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CAA's 6 research grant recipients - impressive program IMHO

Discussion in 'General ME/CFS News' started by Dolphin, Jan 7, 2010.

  1. Dolphin

    Dolphin Senior Member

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    I was just reading the CFIDSlink from the CAA http://www.cfids.org and was impressed by the CAA 6 research grant recipients.

    I'm not sure if I missed it before or if it is new information but I liked the sound of this with regard to Dr. Sanjay Shukla. He thinks: "Shukla hypothesizes that people with CFS do not have the right kind and balance of microbes and that exertion causes the microbes to leak across the intestine causing inflammation and metabolic disturbance." and are going to do exercise tests to investigate. (Prof de Meirleir and others have found evidence that microbes could be involved so it's unlikely to be a dead end).

    I always like exercise studies (as long as I don't have to take part!) as I think they get to the heart of the illness - I think a lot of the abnormalities in the condition have to be provoked (they might not show up if somebody is well-rested).

    And exercise abnormalities are also great from an activist point of view in pointing out that exercise is risky for us and we want to be offered more than programs that tell us to exercise more, which is what has taken over in the UK, Belgium and the Netherlands and to a certain extent is unfortunately seen as "evidence-based medicine".

    They are also funding the Lights exercise study so (at least) two out of the 6 are looking at exercise!

    I liked to read the bit about Dr. Gordon Broderick:
    So there is "double-value" for the money in a way.

    I was also impressed by Dr. Vernon's response to the latest XMRV paper. It shows the value of having a proper scientist like her employed.
  2. Mithriel

    Mithriel Senior Member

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    I agree this return to exercise studies is great.

    Mithriel
  3. Anika

    Anika Senior Member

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    Tom, I also like the recipients, individually and for the range they represent. Given the limits of funding, I think CAA came up with an impressive group. I think some / most are fairly new in the CFS research area. It's step one to attract new researchers with this type of funding, but our greater challenge in the coming years is to keep researchers engaged, by expanding funding.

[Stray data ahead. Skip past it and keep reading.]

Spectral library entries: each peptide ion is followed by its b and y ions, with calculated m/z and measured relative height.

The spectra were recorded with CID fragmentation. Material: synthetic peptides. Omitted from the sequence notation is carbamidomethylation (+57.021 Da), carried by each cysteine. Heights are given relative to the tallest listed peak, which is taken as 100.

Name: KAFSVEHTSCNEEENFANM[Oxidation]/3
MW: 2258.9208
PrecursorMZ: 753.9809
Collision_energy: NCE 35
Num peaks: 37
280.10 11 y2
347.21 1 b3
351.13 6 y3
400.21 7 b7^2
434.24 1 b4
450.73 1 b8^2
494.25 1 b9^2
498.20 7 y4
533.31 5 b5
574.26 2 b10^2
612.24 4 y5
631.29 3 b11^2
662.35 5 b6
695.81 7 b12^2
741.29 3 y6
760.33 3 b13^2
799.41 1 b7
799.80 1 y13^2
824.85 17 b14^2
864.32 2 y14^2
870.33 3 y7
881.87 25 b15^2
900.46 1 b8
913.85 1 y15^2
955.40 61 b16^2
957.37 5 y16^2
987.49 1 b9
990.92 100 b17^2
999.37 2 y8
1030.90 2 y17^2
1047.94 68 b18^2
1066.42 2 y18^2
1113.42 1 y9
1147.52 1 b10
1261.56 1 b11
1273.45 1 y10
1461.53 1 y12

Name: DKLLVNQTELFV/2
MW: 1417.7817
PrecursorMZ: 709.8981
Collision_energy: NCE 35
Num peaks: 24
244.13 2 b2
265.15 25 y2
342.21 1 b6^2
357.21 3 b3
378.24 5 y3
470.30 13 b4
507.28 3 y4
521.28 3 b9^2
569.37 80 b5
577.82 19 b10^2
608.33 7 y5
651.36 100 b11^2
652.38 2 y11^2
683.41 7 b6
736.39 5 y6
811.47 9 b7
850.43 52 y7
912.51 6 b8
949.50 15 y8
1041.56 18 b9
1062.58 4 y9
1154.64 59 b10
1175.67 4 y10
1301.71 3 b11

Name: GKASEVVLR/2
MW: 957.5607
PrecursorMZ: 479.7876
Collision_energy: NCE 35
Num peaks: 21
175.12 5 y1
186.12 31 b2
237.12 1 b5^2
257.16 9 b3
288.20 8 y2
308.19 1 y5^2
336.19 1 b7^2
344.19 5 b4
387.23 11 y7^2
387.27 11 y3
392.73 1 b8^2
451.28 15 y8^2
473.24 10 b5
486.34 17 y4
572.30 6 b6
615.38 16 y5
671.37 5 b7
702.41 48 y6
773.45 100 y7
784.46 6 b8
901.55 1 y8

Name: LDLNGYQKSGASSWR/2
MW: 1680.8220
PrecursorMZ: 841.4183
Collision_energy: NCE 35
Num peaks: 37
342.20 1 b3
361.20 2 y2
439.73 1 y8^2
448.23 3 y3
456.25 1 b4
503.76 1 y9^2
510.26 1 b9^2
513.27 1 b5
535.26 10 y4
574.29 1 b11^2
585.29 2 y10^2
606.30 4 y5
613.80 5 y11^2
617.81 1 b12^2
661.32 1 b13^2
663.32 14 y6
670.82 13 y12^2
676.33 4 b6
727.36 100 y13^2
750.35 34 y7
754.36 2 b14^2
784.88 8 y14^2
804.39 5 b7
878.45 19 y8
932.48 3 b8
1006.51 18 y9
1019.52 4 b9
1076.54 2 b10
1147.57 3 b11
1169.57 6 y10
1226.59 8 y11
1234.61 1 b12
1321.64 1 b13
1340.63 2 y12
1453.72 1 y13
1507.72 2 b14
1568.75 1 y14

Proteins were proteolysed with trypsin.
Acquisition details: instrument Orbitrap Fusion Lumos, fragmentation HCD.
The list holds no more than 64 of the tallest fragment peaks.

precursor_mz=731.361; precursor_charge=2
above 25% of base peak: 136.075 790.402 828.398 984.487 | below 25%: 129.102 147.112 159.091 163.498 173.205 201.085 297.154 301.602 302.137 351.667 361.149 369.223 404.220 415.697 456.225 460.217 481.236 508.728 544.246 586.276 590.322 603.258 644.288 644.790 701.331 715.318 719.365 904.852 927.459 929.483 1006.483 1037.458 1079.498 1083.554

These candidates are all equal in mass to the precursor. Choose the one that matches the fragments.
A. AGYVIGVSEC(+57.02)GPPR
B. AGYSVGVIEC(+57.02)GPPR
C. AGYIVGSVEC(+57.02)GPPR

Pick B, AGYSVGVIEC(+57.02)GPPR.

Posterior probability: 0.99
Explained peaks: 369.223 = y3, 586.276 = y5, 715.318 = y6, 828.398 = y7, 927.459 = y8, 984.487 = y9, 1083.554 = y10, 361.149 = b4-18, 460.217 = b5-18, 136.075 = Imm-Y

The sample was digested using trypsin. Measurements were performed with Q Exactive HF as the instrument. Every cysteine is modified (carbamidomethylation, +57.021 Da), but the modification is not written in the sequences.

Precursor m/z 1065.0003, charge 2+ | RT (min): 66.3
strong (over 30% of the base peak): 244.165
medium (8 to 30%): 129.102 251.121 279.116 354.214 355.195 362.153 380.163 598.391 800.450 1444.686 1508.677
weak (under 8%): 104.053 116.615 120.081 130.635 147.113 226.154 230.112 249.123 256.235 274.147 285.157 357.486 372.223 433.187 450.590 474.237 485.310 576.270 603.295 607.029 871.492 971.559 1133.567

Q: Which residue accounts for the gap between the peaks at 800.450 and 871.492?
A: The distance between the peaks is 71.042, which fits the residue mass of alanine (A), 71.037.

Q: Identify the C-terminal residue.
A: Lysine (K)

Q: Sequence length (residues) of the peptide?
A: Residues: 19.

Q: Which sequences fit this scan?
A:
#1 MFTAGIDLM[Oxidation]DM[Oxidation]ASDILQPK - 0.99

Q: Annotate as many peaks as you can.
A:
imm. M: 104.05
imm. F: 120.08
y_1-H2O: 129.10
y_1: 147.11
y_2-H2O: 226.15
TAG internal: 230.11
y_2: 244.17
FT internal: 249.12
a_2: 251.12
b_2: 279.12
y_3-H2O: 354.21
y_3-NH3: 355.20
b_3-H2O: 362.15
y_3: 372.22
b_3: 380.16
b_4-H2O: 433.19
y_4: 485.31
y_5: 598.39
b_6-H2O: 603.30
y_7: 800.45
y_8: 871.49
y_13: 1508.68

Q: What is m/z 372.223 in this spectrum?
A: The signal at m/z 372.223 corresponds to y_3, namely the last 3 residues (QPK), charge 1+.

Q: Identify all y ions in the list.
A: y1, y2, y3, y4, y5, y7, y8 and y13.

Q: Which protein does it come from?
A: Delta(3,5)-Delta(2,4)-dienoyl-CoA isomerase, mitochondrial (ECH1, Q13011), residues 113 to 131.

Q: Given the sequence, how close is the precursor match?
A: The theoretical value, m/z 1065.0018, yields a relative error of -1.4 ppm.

When I first read about the grants, I remember thinking, that Dr. Vernon had probably been itching to see a really well-organized research program, and as a researcher she knew what needed to be done to get the most bang for the research buck. For example, the way they built in collaboration, regular reports, etc.
  4. jspotila

    jspotila Senior Member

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    Association Research Program

    The Association's latest round of grants were selected in a competitive process, and Dr. Vernon collaborated with the Board to identify what we thought was most important and most strategic. We wanted to fill gaps in the knowledge base, to bring in NEW researchers, and to focus on proposals that seemed most like to produce a meaningful result. Each grant was capped at $100,000 which is very small for medical research, so we knew that we would be funding some pilot efforts.

    The Association's 2008 Request for Applications included the following language (emphasis added):
  5. starryeyes

    starryeyes Senior Member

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    I'm really impressed with the CAA for choosing these studies. These are the kinds of biological abnormalities we need researched! :D
  6. shiso

    shiso Senior Member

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    I'm impressed by the program too, especially given the modest size of the CAA's available funds - I get the impression of getting maximum bang for the buck...

    Imagine what could get done if only there was a lot, lot more funding available (like from the federal government, for example) for researchers and research projects like these!
  7. Dolphin

    Dolphin Senior Member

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    Fingers crossed that some of these will go on to get federal funding. That's often how science research/medical research works - you collect some evidence that your angle has something to it and they give you more money to investigate it further.
  8. jspotila

    jspotila Senior Member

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    Association funded investigators have a higher than average track record of securing funding from NIH. That's one of the factors driving our program - giving someone enough pilot funding to get the data they need to get a bigger grant from NIH. It's about leveraging our dollars into bigger federal dollars.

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